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Saturday, December 12, 2009

Lawyer tells inquiry he wanted Taser victim released

December 12, 2009
The Canadian Press

HALIFAX — The lawyer representing a mentally ill man who died in police custody says he didn't ask for a psychiatric evaluation of his client, Howard Hyde, because he was trying to get him released.

Speaking through his lawyer Mark Knox, Peter Planetta says he runs into people with mental health issues on a daily basis and rarely asks for an assessment because it's not a therapeutic endeavour.

He says it also means a client will spend up to 30 days in jail.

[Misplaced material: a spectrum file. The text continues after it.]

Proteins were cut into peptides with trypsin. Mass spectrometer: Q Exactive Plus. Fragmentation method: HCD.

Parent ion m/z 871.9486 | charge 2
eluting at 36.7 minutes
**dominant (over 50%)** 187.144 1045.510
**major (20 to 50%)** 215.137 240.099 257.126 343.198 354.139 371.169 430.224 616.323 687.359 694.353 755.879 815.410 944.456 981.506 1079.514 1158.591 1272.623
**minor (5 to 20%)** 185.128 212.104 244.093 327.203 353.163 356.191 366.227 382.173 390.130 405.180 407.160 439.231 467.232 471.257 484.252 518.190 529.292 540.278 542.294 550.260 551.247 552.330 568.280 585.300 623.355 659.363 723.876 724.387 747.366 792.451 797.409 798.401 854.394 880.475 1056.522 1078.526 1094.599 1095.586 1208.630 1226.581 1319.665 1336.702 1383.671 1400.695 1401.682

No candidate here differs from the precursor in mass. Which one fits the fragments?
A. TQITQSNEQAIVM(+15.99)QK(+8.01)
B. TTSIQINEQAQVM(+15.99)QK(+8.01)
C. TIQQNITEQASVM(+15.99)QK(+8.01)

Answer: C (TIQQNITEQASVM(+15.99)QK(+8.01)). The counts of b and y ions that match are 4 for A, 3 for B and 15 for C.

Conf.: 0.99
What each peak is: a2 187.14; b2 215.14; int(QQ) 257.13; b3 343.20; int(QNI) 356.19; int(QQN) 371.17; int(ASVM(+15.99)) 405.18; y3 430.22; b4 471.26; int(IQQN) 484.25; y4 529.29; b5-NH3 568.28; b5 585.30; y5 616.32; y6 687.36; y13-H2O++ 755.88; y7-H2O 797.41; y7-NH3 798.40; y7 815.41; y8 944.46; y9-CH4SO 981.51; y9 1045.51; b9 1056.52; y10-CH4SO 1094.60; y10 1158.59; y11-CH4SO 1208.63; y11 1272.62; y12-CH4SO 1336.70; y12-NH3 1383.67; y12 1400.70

Knox says Planetta, who testified Friday at the Hyde inquiry in Halifax, was also concerned that his client would have run the risk of giving incriminating evidence to a doctor, who wouldn't have legal privilege.

Knox says Planetta knew too that in Hyde's case, the Crown had agreed to release him, asking only that someone act as a surety for him.

Planetta was assigned as Hyde's counsel on Nov. 21, 2007, after the musician had been arrested on a complaint of domestic assault.

The inquiry is looking into how Hyde was treated by the health and justice systems after he was arrested and then Tasered while trying to break free from police at Halifax police headquarters.

Hyde, who had schizophrenia, died on Nov. 22, 2007, at the Central Nova Scotia Correctional Facility, one day after he was Tasered by police.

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